Scientists wanted to be able to see what cells and diseases are doing inside our body on a cellular level, in real-time. A group of researchers developed a groundbreaking microscope to do this.
Researchers at the Dutch Advanced Research Center for Nanolithography (ARCNL) and Vrije Universiteit Amsterdam (VU), developed an advanced microscope capable of super-resolution microscopy trough an ultra-thin fiber.
Up until now, it was generally the case that the higher the resolution of a microscope, the larger the device needed to be, making it virtually impossible to look inside the human body in real-time. Although some methods that enable researchers to look inside living animals already exist, their resolution is very limited, and it takes a long time to generate an acceptable image.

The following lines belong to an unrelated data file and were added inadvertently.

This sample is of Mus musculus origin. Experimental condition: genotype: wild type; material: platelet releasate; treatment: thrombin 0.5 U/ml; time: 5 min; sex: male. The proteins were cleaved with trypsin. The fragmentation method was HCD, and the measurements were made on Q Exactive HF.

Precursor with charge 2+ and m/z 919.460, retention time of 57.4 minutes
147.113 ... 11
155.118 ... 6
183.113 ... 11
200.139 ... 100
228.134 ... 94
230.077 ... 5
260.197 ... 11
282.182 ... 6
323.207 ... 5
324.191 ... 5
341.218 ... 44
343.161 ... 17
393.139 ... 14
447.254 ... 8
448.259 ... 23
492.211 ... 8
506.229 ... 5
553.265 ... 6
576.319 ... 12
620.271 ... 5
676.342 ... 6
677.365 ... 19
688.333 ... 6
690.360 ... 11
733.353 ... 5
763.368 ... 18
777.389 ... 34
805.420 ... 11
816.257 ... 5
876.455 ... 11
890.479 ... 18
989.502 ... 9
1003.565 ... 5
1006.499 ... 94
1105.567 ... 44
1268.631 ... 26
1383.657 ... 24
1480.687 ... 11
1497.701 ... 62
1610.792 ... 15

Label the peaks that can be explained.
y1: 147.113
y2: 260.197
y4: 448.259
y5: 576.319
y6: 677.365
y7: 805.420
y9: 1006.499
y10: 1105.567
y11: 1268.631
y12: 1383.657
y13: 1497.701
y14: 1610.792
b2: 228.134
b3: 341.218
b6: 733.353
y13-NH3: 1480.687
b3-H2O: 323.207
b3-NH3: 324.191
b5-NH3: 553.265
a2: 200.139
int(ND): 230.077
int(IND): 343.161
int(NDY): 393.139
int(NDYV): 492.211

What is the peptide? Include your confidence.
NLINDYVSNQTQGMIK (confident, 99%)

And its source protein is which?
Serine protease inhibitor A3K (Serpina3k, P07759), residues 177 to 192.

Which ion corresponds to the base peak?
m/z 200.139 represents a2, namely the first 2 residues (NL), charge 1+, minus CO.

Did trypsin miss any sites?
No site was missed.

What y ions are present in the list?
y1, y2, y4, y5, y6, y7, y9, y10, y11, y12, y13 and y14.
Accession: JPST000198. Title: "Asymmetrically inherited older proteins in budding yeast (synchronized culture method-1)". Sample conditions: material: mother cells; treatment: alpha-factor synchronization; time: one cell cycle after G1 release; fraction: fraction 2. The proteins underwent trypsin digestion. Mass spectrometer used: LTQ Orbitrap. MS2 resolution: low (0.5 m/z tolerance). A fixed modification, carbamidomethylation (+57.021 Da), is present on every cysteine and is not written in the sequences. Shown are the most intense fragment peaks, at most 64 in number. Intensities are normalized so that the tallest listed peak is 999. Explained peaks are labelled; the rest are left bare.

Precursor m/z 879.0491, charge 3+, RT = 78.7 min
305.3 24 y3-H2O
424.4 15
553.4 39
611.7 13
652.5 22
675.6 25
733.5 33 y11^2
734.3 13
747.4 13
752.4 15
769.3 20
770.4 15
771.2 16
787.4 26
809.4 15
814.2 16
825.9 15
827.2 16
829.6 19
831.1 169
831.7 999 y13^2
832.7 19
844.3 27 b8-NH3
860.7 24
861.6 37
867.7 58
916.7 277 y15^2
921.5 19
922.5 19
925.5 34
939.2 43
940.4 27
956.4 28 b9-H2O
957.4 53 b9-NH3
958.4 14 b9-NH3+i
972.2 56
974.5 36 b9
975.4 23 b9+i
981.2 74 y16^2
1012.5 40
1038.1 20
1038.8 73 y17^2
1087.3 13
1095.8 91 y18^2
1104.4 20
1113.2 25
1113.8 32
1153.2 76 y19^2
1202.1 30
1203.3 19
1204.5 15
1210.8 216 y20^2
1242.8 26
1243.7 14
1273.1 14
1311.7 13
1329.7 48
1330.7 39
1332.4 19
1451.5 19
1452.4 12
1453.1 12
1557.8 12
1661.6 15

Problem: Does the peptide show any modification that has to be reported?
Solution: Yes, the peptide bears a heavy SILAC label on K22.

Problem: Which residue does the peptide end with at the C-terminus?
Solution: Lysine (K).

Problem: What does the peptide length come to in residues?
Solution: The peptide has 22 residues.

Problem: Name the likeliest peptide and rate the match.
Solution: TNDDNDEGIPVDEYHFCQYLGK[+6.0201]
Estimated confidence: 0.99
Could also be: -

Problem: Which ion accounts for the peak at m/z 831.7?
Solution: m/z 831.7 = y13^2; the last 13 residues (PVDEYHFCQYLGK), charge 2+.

With the use of smart signal processing, the researchers are able to beat the theoretical limits of resolution and speed. With this newly developed compact setup, scientists are finally able to, for example, look inside the brain in real-time and high resolution, using an ultra-thin fiber. Because the method does not require any unique fluorescent labeling, it is promising for both medical uses and characterization of 3D structures in nano-lithography!